Yesterday was the first day I felt I should have went on. I am not sure my brain has wrapped itself around the incident, and the fact that my season is almost over. I am not used to people asking for my autograph. After all, I am just Pat Moon, Ignatius grad and lawn mower. I have been in more pictures this week then my entire life combined, including my wedding. I have had my lunch at Wendy's paid for by random people behind me. I had a fire engine roll down the window at a stop light and wish me good luck healing and they will be rooting for me next year.
 
Next year is a long way away. I wrote last March that one year is only 525,600 minutes. It goes by so quickly. In the blink of an eye. Like hitting a tree. :) I am not sure what I am going to do. I have to talk to Mel and review our options. Training and running the Iditarod is insanely expensive. Most everyone would gasp and choke if the grand totals were published. The winners lose money. I however, get to spend time with my dogs.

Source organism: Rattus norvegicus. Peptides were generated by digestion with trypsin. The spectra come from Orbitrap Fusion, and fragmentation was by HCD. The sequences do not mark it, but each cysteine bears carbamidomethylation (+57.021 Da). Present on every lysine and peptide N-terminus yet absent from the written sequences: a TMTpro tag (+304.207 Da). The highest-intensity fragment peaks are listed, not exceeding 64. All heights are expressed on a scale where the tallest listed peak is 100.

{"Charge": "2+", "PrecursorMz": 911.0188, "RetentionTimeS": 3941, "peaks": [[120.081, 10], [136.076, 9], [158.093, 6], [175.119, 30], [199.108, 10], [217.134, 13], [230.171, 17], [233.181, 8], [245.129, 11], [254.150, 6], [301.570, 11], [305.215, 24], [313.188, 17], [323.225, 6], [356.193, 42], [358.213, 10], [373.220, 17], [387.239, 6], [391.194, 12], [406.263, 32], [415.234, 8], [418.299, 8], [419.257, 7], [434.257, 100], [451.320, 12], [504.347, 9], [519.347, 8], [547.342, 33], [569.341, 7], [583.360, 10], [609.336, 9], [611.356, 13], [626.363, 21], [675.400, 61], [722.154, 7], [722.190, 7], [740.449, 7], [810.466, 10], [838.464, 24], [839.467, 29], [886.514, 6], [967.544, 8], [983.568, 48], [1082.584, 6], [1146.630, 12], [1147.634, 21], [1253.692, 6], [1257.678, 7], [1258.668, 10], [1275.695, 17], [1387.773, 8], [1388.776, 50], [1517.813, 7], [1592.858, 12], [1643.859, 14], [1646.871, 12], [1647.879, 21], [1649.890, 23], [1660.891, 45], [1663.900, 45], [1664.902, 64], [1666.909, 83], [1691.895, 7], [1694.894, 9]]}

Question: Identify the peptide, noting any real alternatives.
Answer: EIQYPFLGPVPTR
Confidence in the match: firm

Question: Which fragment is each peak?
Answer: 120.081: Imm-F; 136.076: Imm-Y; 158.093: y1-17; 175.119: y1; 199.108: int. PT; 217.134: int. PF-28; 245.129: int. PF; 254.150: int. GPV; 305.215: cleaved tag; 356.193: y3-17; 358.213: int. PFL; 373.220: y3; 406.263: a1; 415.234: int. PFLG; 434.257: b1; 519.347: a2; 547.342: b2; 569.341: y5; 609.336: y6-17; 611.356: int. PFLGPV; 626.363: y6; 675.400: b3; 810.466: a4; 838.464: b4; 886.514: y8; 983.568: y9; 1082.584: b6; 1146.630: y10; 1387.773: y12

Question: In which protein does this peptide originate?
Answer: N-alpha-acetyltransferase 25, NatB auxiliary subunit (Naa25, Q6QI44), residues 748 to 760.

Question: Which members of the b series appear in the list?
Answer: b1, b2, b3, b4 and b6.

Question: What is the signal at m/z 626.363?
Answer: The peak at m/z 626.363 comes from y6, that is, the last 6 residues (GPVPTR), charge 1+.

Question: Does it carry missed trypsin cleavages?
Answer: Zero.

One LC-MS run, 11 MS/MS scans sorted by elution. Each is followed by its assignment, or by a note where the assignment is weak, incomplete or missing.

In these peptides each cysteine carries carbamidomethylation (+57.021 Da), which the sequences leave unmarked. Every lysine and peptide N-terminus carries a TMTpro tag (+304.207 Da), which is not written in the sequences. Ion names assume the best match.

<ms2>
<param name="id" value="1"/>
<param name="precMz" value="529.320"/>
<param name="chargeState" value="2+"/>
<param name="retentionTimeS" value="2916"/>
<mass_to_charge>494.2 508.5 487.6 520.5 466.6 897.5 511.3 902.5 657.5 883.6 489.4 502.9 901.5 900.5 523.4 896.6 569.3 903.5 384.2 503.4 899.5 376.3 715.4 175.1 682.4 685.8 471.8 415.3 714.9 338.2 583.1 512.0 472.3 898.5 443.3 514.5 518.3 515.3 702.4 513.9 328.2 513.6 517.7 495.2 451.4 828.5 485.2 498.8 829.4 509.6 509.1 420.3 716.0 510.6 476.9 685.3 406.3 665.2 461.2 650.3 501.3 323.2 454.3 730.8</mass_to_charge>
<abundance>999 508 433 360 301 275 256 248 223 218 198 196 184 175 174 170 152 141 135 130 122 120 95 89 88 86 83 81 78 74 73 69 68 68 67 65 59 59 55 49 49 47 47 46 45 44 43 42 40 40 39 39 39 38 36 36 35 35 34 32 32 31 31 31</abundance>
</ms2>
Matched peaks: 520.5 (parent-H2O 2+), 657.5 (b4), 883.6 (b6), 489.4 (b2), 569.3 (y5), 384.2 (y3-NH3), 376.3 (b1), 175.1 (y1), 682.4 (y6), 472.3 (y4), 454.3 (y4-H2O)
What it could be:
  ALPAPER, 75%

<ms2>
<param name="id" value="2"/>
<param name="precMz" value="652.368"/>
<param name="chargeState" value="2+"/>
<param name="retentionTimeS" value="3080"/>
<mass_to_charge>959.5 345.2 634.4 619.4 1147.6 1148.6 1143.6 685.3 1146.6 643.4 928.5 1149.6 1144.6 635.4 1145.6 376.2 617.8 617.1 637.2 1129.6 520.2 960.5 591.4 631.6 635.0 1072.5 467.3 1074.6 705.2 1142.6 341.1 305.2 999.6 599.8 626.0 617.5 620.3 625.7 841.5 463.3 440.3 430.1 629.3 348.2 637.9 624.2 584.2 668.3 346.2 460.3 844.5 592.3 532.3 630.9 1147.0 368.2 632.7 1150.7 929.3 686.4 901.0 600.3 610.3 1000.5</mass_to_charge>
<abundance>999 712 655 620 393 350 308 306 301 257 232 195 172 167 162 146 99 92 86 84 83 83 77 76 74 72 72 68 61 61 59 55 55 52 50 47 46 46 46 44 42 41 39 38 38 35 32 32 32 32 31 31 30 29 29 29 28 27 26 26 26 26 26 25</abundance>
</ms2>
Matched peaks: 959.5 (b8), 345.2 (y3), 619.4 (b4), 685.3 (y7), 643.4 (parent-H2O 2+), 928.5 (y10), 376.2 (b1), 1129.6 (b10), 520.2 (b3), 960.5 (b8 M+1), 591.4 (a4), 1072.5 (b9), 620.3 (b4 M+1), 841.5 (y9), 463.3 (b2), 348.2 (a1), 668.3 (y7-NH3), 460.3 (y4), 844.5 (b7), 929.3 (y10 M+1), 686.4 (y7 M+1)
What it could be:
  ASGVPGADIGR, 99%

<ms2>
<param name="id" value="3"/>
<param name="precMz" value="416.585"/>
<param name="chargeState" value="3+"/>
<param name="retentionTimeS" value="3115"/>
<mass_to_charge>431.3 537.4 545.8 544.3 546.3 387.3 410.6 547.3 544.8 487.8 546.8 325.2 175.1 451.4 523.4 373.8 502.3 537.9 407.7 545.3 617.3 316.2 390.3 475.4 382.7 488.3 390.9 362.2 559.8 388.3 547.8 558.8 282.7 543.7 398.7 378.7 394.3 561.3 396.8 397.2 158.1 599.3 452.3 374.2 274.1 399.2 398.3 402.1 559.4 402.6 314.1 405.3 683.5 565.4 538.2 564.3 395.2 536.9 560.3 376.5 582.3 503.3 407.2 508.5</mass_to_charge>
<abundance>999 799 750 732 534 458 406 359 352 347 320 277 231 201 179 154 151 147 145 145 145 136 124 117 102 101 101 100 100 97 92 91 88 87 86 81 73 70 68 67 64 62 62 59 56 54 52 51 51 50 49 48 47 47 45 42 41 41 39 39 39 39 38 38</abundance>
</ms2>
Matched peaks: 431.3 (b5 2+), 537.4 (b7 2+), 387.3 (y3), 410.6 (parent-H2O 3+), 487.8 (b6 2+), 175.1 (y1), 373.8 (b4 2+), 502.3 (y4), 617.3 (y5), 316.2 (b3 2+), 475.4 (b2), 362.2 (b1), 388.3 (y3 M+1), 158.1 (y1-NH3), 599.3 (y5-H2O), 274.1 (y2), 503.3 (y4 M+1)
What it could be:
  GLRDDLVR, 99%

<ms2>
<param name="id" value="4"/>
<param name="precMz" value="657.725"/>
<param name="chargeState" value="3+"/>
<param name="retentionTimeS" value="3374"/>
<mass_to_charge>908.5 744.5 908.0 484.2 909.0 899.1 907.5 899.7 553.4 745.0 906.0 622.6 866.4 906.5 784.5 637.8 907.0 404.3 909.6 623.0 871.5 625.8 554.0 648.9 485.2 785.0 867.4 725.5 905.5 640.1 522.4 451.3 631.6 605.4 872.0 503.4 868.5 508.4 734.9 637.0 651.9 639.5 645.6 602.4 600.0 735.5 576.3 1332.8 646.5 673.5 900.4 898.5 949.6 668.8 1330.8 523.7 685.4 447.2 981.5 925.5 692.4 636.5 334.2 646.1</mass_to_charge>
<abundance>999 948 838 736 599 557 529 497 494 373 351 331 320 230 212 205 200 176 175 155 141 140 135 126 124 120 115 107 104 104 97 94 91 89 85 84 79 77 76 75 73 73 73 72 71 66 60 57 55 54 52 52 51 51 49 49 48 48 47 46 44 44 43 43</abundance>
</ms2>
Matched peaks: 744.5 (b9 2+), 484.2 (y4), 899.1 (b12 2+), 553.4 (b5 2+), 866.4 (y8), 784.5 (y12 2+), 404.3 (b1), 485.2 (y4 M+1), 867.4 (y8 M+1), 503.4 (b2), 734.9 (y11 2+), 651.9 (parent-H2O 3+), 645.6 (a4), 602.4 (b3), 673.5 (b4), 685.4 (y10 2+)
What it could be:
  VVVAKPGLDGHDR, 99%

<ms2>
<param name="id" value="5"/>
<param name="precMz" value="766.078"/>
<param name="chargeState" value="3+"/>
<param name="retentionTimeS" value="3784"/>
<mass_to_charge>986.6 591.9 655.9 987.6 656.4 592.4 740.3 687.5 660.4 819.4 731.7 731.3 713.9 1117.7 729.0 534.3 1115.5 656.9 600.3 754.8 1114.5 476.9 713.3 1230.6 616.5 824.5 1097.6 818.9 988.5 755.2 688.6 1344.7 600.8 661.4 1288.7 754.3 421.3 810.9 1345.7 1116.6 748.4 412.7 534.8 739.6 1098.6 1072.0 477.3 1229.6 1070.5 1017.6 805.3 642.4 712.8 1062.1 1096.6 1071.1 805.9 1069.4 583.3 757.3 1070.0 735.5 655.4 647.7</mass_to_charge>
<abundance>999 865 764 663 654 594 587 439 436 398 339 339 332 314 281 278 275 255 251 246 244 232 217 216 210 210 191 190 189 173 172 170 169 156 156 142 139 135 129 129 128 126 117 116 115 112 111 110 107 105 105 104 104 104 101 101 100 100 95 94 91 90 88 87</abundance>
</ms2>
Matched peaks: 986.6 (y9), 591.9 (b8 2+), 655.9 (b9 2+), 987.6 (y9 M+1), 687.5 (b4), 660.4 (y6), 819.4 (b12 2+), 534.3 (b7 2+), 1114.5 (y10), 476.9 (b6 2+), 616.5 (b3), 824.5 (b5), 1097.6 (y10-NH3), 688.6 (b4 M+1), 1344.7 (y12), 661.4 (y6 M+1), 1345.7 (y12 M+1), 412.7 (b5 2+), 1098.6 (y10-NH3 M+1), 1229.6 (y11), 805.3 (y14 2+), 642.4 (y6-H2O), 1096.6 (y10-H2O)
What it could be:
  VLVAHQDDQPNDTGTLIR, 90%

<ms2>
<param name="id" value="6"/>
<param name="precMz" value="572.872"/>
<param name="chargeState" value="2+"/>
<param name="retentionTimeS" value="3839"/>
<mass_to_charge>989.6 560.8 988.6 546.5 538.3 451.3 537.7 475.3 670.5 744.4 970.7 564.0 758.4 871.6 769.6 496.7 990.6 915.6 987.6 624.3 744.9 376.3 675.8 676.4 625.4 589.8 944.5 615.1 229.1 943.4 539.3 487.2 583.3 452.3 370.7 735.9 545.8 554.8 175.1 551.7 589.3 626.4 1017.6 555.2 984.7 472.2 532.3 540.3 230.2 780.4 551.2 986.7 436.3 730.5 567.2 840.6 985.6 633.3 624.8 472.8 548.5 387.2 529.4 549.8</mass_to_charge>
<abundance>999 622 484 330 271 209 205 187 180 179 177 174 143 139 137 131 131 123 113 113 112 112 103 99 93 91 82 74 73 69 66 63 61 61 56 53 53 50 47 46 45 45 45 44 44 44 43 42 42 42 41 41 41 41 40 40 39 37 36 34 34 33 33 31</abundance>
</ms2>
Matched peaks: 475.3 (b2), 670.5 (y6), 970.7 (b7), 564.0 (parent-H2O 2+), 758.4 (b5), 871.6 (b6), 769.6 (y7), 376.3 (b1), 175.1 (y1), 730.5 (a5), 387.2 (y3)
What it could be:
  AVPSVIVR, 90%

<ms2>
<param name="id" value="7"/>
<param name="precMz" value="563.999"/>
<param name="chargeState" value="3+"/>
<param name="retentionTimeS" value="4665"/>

Melanie and my Mom are on their way here tonight. We will head up to Nome in the morning to cheer on those that are still running. It is one of the fastest fields ever. Word is trickling in that the judges are pushing the "Back of thr Packers" to move along or move out. Who knows if I even would have been able to finish. I would hope so.
 
I do however know that this summer will be back to mowing lawns and going out on the speaking engagement world. If anyone would be interested in a presentation, please email me. I do both educational and corporate. Both tie into the prep and race life of a dog team, but they differ in message. Educational is following dreams and overcoming stuff, while the corporate focuses on team managment and how to get 16 dogs to do what I ask of them. It is mostly aimed at managers.
 
If anyone is interested, or have any questions about the race, dog sledding, or at this point, lawn questions, please ask. I am not really looking forward to getting back to the real world, but I have to raise next year's fees by mid-June!
 
Pat Moon
Iditarod 2010
Starting Bib #17

Airlines are going to be hit with huge financial penalties if they keep passengers stuck on the tarmac for more than three hours.

The new rule seems like a big win for weary consumers, but this editorial points out a potential unintended consequence that could be bad for passengers:

By Dale McFeatters
Scripps Howard News Service